The marvels of the starry heavens, the day that follows the night, the rain that gives life to the dead earth, the ship that sunders the sea, the bird that flies, the horse that gallops, the motionless rose and the still stone, the winds, the clouds, the fire, water, the glance of a woman, the smile of a child, the palm tree that bends, the date that ripens; here O believers are the proofs of the power of God. The trees sing of his power, flowers waft their perfume towards him. He is the Lord of the pink morning, the white noon, and the blue evening.

This is the way it ought to be. God has designed that nature should teach man of His being, of His power and wisdom.

Verses 3-4 declare the universality of this revelation:

There is no speech, nor are there words;
  their voice is not heard;
yet their voice goes out through all the earth,
  and their words to the end of the world. (Psalms 19:3-4a RSV)

No men live anywhere who have not been exposed to this witness of God in nature. In the fourteenth chapter of Acts there is the account of how the apostle Paul and his traveling companion, Barnabas, came into a pagan city and were received as gods because they performed a miracle. The people thought they were Jupiter and Mercury and began to worship them. Paul and Barnabas stopped them and said, "Don't do that; we're nothing but men, just like you! But we have come to declare the true God unto you, the One who made heaven and earth. He does not need to dwell in temples of stone, and he rejects these idols. But he has not left himself without a witness among you. He has given you rain and food, has done good to you," (Acts 14:15-17). They were referring, of course, to the witness of nature, to its remarkable testimony that behind the universe which we see is a Designer, a Planner, a great and wise Being of infinite power and might.

Why is it that men do not get this message? Why is it obscured or distorted? In the next two verses the Psalmist uses the sun to give us a specific illustration of this testimony of nature:

  In them he has set a tent for the sun,
which comes forth like a bridegroom leaving his chamber,
  and like a strong man runs its course with joy.
Its rising is from the end of the heavens,
  and its circuit to the end of them;
  and there is nothing hid from its heat. (Psalms 19:4b-6 RSV)

To the observer on earth the sun appears to go across the sky. And as men see it they are exposed to its testimony. But we know that somehow that testimony is clouded. Men do not see it clearly. Instead of seeing that the sun is the greatest symbol of God in nature, that just as the sun is needed to give light and strength to all living things on earth, so God is needed to give moral light and spiritual strength to men. Men have missed the message and instead of worshipping the God who made the sun, they worship the sun.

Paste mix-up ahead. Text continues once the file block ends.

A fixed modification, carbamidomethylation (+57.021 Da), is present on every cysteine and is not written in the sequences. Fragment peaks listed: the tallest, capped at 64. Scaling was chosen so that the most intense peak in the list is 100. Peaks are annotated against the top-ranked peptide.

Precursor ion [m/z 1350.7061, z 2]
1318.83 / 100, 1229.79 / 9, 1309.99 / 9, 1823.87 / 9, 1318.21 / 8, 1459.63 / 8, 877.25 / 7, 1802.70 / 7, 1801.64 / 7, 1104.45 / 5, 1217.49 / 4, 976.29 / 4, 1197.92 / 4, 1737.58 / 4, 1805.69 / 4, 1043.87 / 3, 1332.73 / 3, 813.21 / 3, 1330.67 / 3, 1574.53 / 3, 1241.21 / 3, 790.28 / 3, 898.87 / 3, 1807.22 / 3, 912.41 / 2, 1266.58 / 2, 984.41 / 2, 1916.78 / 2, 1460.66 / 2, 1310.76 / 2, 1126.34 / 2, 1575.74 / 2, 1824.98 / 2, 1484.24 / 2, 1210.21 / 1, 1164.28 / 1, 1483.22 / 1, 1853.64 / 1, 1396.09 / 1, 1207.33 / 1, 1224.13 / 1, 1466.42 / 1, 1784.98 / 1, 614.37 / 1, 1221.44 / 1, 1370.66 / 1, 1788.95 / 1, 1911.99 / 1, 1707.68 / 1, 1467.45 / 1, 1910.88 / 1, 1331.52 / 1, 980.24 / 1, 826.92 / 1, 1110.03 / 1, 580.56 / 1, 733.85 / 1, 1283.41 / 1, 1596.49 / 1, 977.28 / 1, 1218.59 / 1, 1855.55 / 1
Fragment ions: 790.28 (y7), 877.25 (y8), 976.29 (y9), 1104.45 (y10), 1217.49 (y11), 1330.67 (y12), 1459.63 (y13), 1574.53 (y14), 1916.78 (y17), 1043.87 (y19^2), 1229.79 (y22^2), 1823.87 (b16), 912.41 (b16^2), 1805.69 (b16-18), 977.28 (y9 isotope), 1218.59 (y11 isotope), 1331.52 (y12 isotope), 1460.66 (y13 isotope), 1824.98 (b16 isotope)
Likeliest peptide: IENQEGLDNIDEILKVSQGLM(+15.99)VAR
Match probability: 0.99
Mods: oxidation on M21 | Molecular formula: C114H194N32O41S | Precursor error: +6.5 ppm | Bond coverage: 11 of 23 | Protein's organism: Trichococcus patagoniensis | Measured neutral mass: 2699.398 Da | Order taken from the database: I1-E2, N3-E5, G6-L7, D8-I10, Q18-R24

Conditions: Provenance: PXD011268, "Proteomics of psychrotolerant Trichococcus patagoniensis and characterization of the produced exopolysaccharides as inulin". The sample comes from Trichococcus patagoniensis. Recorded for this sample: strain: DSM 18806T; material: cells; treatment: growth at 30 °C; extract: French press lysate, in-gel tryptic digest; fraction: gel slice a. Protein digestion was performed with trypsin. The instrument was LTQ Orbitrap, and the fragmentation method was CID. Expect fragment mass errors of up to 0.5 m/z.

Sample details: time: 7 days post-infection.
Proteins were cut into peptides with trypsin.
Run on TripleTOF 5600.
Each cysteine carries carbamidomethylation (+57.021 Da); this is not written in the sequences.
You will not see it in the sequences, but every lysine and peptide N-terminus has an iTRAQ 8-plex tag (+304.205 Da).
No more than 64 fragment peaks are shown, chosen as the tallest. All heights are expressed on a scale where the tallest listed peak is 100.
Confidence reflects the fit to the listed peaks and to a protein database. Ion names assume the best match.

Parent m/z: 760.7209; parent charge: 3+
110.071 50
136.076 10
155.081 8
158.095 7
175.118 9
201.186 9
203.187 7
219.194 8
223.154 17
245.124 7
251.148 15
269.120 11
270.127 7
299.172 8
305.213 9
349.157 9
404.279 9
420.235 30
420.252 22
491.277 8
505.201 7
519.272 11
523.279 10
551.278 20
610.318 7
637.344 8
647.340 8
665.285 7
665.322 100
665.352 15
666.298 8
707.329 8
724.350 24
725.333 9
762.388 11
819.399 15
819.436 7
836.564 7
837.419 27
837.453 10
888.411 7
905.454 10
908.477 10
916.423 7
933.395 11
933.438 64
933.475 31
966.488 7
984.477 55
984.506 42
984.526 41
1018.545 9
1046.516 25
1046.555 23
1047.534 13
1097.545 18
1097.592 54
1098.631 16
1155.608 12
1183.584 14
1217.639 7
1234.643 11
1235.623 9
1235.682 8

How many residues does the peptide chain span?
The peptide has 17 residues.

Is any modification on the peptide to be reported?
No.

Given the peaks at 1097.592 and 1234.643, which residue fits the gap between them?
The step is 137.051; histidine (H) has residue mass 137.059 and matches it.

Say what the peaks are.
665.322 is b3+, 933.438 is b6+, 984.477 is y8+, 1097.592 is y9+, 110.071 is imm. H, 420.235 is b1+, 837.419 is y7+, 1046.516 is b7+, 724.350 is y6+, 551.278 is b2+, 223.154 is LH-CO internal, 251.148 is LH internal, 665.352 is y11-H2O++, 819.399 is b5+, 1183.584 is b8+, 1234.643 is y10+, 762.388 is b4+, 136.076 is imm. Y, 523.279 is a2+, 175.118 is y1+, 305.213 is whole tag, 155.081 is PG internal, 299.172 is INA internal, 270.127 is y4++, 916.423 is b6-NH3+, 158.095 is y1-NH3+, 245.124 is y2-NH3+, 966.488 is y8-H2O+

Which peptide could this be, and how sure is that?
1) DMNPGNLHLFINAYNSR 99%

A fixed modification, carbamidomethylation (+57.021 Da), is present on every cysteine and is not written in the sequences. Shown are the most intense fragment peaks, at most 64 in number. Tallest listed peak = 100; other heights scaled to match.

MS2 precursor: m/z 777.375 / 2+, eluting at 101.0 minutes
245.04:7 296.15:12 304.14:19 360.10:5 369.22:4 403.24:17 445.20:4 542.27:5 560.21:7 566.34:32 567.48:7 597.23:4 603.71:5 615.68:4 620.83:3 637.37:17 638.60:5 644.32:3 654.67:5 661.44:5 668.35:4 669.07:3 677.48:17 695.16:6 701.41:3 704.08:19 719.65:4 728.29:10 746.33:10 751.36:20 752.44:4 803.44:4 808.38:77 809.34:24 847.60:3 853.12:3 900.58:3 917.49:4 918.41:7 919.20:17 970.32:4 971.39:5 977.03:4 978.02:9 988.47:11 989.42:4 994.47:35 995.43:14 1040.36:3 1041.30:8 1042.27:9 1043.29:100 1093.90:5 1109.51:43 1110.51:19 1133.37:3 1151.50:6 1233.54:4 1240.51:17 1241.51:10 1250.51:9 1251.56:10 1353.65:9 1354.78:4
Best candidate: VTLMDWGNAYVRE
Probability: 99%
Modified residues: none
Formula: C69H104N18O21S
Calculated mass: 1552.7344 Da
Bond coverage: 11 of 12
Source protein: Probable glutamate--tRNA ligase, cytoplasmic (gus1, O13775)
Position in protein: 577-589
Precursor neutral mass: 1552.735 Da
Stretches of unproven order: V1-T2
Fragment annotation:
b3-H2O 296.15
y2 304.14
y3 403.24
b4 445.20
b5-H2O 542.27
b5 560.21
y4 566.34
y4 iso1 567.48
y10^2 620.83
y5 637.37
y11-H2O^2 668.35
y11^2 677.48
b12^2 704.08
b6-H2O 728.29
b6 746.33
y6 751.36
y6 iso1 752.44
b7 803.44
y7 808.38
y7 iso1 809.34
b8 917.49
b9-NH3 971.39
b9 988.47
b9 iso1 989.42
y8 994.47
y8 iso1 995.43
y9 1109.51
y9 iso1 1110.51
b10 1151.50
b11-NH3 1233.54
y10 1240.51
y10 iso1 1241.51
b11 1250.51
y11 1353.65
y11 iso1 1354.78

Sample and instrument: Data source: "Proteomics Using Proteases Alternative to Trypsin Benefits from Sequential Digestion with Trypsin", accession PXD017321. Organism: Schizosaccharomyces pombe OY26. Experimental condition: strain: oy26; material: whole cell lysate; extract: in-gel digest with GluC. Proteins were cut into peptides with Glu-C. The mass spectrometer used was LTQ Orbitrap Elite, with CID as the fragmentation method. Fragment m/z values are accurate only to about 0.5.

I have here a print of a famous painting by the great cowboy artist, Charles M. Russell. It shows the Sioux Indians facing the sun in the early morning and worshipping it. Why do men, especially children of nature like these Indians, worship the sun? Because the message which comes to us in nature is beclouded. Men do not understand it clearly. And, as a result, that which has been designed to teach the deity and the power of God is being missed, overlooked.

This is the great issue at stake in this whole controversy over creation and evolution, and is the reason why I am disturbed about it. I have no quarrel with scientists who want to come up with hypotheses as to the processes by which the universe was formed and life was developed. This is perfectly proper and is their sphere. The theory of evolution is an attempt at this, based upon certain types of evidence which have been construed to support it.

But what is so desperately wrong is that Darwinism, as it is largely taught in our schools and our popular communications media today, is a means of removing God from his creation. It is a means of teaching that this whole process just happened, apart from any exercise of creative intelligence. Thus the testimony of nature is rendered silent, and the message which God has designed it to speak to man is not heard, and man does not know that there is a God in the universe. That is why man thinks God is dead, if indeed he ever existed at all. Darwinism is one of the major reasons why that idea has seized upon the popular mind in our day.

Something is happening to us as a people because of that. In the first chapter of Romans the Apostle Paul says that men are exposed to the truth about God which is evident in creation, and they deliberately reject it. And, because they do, God lets certain things take place. Paul lists them for us. One is that because men do not like to retain God in their knowledge he gives them over to a reprobate mind, i.e., their thinking becomes distorted. This is what is producing the twisted applications of some of the discoveries of science, resulting in some of the tremendously complex, insoluble problems we are facing today.